230     H. A. KELLER - P. BÄHR - P. B. KALFF

    54 — These apparently contradictory obligations would not seem to carry the same legal weight. This is even more so as the NPT embodies such other noble declarations of intentions in its preamble as the «cessation of the nuclear arms race», «effective measures in the direction of nuclear disarmament» and the «liquidation of their existing stockpiles ... pursuant to a Treaty on general and complete disarmament under strict and effective international control».

    55 — Accordingly, chances for NNWS to reduce the apparent lead of the United States and the Soviet Union and the corresponding dependencies of the NNWS in this field, by way of co-operation arrangements — e.g. with US firms and institutes — involving the unimpeded exchange of related data, know-how, equipment and material, depend on an authoritative ruling exempting nuclear micro-explosion systems from all NPT restrictions. Unless and until such a ruling is obtained, the NPT would seem to avail itself for conveniently preventing the supply of factually or claimed-to-be-related services, equipments and/or material to any interested NNWS in that the above NPT «obligation» could be invoked whenever circumstances might indicate such a course of action. The related precedents recorded under both the Nuclear Test Ban Treaty of 1963 and the NPT are certainly not indicative of a laissez-faire policy on matters of such economic and political significance, any more than are other, more recently recorded unilateral breaches of treaty obligations involving the supply of critically important material.

    6. Official Positions on Nuclear Micro-Explosion Systems vs. NPT

    56 — On the background of the above-mentioned Swiss entry in this field, the USAEC 47 was consulted on the matter last year. In his answer of December 16, 1974, the then AEC General Manager, Dr. John A. Erlewine, managed to evade all point-blank questions elegantly. He referred to the published Hearings of the US Congressional Joint Committee on Atomic Energy, Nov. 10/11, regarding thermonuclear research. He also stated:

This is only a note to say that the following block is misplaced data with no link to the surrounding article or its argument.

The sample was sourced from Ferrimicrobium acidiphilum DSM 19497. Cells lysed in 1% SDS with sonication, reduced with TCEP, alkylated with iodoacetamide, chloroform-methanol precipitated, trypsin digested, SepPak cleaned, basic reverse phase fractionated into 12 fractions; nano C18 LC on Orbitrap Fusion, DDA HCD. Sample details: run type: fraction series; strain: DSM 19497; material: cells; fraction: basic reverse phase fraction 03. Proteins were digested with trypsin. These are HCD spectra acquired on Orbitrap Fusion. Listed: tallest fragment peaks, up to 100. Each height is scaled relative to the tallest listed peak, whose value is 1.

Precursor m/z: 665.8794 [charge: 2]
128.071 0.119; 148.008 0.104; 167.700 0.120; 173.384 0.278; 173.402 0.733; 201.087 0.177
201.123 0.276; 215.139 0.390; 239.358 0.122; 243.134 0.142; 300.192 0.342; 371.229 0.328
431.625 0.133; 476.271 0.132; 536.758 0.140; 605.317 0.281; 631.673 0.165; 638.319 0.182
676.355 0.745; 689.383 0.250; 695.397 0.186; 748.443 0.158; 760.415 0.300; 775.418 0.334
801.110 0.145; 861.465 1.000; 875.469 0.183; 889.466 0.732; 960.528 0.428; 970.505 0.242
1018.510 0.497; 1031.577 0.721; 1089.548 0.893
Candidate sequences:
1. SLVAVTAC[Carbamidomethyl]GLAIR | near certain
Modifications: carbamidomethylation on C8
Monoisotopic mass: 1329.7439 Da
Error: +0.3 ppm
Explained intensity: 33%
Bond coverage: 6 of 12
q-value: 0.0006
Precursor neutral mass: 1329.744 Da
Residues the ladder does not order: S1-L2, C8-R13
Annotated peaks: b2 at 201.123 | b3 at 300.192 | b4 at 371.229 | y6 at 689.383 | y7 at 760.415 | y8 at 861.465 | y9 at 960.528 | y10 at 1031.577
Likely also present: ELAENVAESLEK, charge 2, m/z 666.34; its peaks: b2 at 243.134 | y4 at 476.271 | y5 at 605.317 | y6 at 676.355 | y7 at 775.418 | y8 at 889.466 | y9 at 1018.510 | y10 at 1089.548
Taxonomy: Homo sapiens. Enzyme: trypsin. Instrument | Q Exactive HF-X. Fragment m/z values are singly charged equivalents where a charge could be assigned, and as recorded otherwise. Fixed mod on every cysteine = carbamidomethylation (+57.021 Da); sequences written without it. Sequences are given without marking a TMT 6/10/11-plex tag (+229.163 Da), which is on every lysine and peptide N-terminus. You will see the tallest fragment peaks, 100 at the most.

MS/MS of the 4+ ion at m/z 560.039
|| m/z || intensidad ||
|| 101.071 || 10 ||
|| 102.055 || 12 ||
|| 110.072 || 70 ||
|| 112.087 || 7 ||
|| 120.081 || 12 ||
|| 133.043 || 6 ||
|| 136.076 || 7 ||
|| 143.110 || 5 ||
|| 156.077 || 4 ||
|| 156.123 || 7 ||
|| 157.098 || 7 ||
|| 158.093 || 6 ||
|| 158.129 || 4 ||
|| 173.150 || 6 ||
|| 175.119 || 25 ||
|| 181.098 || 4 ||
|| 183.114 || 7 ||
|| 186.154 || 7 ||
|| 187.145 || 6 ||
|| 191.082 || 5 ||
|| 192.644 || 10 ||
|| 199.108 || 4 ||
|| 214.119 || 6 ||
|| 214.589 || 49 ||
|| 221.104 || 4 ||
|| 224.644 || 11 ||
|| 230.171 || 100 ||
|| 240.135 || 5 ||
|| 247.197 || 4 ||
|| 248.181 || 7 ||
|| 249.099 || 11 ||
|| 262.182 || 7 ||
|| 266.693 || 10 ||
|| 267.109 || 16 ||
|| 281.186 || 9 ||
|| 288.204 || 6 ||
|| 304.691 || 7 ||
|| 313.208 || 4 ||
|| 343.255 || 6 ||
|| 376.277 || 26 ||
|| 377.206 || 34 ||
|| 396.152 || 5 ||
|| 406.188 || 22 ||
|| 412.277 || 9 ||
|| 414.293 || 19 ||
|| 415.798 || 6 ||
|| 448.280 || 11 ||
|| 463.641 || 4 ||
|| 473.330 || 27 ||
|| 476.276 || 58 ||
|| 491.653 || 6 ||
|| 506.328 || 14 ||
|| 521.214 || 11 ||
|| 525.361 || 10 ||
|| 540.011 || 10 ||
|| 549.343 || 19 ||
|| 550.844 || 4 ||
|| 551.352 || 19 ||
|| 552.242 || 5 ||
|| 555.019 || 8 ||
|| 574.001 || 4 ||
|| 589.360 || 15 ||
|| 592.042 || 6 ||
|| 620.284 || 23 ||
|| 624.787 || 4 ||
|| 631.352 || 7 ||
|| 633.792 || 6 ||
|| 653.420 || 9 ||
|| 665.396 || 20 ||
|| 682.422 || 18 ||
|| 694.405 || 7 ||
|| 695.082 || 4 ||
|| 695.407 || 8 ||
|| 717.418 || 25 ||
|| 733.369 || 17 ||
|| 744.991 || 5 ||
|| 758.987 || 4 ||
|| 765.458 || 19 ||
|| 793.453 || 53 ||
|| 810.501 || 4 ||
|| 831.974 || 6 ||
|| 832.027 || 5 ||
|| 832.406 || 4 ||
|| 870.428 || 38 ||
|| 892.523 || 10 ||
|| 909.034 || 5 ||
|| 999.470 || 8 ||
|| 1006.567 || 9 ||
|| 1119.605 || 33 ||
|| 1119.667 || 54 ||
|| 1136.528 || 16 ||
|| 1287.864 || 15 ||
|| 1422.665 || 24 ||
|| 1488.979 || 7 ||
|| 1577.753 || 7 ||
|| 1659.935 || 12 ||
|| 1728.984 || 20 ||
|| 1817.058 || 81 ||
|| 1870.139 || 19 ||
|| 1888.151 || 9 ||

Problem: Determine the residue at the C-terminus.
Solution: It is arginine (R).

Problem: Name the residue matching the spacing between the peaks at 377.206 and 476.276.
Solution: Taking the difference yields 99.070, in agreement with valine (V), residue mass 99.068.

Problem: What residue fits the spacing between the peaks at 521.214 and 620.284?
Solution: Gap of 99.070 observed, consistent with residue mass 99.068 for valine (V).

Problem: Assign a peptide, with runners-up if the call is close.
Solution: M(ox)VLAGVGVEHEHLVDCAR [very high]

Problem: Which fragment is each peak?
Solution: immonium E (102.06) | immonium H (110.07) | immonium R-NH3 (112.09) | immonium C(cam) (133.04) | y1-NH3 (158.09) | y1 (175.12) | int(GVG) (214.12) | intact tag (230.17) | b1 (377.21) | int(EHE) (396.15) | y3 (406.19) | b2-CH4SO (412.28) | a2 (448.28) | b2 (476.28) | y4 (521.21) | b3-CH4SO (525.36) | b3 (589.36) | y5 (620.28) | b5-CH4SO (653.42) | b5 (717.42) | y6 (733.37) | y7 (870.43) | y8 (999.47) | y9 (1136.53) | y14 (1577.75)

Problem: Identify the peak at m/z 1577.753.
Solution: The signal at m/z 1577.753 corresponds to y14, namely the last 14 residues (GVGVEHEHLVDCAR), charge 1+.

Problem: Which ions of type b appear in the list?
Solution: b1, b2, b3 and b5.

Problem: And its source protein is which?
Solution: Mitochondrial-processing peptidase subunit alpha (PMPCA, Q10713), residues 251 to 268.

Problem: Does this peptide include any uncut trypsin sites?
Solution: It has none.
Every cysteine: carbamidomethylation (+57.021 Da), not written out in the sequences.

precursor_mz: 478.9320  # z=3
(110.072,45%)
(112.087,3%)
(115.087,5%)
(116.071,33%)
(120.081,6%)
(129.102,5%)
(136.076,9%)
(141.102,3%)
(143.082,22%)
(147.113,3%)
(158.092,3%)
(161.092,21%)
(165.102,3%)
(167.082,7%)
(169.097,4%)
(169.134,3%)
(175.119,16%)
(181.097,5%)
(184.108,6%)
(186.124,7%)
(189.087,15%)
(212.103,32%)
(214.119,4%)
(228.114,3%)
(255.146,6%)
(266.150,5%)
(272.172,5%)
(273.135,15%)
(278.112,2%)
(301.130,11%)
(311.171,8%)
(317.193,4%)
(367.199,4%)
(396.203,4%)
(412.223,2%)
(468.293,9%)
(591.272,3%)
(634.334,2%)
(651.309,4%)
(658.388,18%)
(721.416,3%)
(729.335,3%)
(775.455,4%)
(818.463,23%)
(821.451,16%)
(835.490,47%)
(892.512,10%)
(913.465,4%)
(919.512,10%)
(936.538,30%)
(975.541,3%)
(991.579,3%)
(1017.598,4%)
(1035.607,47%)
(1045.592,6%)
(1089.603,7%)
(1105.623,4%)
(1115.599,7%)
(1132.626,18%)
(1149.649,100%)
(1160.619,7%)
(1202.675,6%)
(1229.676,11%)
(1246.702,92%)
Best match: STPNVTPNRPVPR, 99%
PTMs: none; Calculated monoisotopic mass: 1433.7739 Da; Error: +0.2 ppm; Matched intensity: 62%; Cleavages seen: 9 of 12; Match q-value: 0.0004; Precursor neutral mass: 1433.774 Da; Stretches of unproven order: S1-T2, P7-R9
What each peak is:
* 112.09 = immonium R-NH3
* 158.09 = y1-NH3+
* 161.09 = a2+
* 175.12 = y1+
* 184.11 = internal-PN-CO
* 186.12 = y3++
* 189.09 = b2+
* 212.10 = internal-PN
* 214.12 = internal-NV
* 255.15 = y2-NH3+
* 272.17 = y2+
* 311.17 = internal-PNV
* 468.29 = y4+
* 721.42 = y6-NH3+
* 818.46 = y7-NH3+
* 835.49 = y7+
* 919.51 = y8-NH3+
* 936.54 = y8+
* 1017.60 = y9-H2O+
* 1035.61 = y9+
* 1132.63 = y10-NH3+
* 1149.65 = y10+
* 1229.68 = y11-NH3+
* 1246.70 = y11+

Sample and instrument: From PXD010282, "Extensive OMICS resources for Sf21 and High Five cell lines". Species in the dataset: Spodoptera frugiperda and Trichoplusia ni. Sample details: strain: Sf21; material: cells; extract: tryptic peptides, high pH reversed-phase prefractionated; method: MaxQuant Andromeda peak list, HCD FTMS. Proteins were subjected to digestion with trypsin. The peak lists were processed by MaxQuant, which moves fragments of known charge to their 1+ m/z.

«There are, of course, problems in this area, particularly when the work involves classified thermonuclear weapons concepts. On the other hand, there are certain private research efforts underway in the United States on an unclassified basis looking toward peaceful applications which are compatible with NPT obligations. ______________
        47     Now: Energy Research and Development Agency (ERDA), resp. Nuclear Regulatory Commission (NRC).


        With respect to your more specific questions about possible co-operative arrangements involving the transfer of materials, equipment and technology between Swiss or French and US entities, I believe this could properly be pursued in the course of discussions between agencies of the governments involved». 57 — The above-quoted AEC answer seems to say that the United States authorities consider micro-explosion reactor concepts to fall indeed under the restrictions of the NPT, at least inasmuch as fissionable material is involved. Such a position has, to our knowledge, not been taken publicly by representatives of any NPT Nuclear-Weapon State, yet seems to have considerable support in some quarters, and may thus be indicated to be assumed until a binding clarification to the contrary will have been worked out by the involved governments.